Naming anti-rape law after girl will be an honour, says her family

Last Updated: Wed, Jan 02, 2013 08:19 hrs

New Delhi: Family members of the 23-year-old woman who died 13 days after being gang raped on the night of December 16, have reportedly welcomed Union Human Resource Development Minister Shashi Tharoor's suggestion of naming the revised anti-rape law after their daughter.

Media reports quoted the dead raped victim's family members, as saying on Wednesday that they have no objection to the move and added that it would be an honour to the girl.

"If her name is made public for this purpose, they have no objection to it," the family members said.

"If the government names the revised anti-rape law after her, we have no objection and it would be an honour to her," said her father.

Tharoor had on Tuesday favoured making public the identity of the gang-rape victim wondering what interest was served by keeping her name under wraps.

Tharoor had also said the revised anti-rape legislation should be named after the victim if her parents do not have any objection.

"Wondering what interest is served by continuing anonymity of #DelhiGangRape victim. Why not name and honour her as a real person w/own identity?" he asked on micro-blogging site Twitter.

"Unless her parents object, she should be honoured and the revised anti-rape law named after her. She was a human being w/a name,not just a symbol," Tharoor, who is known for speaking his mind, said.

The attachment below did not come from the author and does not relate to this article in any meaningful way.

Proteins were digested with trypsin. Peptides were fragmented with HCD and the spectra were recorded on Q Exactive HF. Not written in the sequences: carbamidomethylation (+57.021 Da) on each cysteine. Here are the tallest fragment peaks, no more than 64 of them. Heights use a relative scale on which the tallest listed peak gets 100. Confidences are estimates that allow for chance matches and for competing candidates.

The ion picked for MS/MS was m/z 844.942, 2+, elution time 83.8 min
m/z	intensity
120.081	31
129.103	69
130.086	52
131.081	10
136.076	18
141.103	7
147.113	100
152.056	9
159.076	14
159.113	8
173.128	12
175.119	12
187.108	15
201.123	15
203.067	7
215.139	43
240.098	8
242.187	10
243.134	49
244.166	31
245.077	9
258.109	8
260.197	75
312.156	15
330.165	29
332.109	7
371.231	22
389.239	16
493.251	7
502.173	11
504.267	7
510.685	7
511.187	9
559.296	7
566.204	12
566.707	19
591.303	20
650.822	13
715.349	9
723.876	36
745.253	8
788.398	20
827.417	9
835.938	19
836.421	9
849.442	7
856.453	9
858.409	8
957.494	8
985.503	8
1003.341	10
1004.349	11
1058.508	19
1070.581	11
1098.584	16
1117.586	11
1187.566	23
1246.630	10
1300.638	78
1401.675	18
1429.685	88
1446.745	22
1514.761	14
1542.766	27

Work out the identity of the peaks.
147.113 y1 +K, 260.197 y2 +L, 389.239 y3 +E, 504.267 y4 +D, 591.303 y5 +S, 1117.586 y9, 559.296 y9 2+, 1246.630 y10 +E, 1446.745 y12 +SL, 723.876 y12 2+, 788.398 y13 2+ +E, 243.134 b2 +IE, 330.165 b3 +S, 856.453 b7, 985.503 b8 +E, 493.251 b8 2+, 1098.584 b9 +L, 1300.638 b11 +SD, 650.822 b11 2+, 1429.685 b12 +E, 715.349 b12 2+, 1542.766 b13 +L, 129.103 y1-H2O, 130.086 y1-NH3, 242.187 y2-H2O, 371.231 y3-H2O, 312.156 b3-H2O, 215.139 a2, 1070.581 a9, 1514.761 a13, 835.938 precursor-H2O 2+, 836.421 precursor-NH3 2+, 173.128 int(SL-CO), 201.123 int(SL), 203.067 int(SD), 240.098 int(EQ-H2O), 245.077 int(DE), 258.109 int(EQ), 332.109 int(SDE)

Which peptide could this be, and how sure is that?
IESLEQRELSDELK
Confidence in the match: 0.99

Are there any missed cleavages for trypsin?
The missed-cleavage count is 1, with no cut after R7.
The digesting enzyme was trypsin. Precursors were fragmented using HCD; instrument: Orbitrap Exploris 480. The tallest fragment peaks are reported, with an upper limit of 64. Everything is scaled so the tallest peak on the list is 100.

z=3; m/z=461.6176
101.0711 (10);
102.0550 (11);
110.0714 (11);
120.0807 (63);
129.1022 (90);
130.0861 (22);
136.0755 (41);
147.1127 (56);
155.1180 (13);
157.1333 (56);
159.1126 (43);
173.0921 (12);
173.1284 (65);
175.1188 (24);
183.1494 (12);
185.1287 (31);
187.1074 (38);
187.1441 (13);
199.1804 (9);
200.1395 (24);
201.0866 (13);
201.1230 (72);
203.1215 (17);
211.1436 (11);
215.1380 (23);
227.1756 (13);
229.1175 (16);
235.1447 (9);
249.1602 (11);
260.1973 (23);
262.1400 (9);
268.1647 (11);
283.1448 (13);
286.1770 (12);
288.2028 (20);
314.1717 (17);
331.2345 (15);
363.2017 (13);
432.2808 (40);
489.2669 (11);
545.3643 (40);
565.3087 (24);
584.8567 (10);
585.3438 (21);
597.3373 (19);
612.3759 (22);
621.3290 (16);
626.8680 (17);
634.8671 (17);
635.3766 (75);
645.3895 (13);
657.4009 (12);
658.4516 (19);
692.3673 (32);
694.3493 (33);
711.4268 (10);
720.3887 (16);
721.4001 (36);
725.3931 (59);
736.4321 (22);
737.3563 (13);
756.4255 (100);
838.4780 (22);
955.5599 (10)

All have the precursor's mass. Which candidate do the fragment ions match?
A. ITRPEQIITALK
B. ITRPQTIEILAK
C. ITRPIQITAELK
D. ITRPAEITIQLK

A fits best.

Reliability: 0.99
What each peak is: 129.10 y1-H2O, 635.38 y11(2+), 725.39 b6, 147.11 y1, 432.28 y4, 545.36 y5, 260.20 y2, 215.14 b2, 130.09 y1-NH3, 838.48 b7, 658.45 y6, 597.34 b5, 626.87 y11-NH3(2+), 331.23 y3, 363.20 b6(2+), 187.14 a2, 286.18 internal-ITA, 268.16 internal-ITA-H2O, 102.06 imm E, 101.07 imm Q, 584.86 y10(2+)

Asked about the financial assistance of Rs.20 lakh announced by the Uttar Pradesh Government and assistance of Rs.15 lakh and job announced by Delhi Government, the dead woman's brother said though announcements have been made, they are yet to receive the assistance.

The girl's father said he was satisfied with the announcements made by the government.

The family members termed as misleading reports in the media that the girl was about to get married.

On a question regarding police charge sheet in the case, the brother said they do not want to comment on the issue and only want justice.

Responding to Tharoor's tweet on Tuesday, former IPS officer, and now social and civil rights activist, Kiran Bedi welcomed the suggestion.

Bedi said: "What Tharoor has said, may be unique in India, but it is not new in the world. Many of the American laws, like the Megan Law, the Jessica Law and the Brady Law have been so named to perpetuate the memory and suffering of the victims, and also to remember the spirit behind the law. I would support Tharoor's suggestion, as it is a good idea.

Bedi further said: "As far as this case is concern, we have already calling her Nirbhaya. If her parents don't allow the name to be known, we can call it the Nirbhya Law. But if they do allow, I think the law should be named in her memory out of deep respect."

Union Minister for Information and Broadcasting Manish Tewari said: "I don't want to go in the debate what someone has said or has not said. The real tribute to our sister, who lost her life, would be to update our laws, to make them more stringent and to ensure our judicial processes deliver verdicts as speedily as possible."

BJP spokesman Shahnawaz Hussain said naming the victim would be a wrong step and would contravene court orders. He said that as a government minister, Tharoor should not be making such an irresponsible demand in his public or private capacity.

He said the BJP does not agree with Tharoor, and added that there were court orders in this regard.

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